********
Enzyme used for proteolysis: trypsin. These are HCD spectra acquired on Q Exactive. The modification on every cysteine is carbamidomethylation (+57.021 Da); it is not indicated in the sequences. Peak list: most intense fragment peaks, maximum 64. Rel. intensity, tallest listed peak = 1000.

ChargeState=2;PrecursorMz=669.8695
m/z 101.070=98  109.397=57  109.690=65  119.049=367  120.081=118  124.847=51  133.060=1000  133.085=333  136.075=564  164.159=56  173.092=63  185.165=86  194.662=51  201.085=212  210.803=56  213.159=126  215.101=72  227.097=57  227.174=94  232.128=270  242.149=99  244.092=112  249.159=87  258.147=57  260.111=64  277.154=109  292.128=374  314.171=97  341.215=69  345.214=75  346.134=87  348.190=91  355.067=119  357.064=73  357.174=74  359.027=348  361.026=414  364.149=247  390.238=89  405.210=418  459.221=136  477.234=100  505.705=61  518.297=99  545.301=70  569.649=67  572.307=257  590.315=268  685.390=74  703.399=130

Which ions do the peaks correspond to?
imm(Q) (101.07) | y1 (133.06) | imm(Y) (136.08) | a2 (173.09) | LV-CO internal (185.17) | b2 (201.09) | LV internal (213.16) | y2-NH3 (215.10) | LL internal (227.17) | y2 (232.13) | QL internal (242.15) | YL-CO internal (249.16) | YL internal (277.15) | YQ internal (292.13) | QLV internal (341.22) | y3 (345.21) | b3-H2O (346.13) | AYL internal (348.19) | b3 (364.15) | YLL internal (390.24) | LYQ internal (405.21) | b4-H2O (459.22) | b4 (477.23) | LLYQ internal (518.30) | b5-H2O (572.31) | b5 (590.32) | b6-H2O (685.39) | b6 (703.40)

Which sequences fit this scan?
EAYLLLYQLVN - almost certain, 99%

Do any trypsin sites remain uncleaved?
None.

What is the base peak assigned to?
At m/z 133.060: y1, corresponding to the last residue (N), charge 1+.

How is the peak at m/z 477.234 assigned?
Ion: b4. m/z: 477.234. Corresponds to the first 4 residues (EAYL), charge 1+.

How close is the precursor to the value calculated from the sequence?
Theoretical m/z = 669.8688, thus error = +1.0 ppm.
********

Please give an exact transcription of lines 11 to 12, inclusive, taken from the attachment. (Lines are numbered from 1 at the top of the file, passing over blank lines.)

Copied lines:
At m/z 133.060: y1, corresponding to the last residue (N), charge 1+.

How is the peak at m/z 477.234 assigned?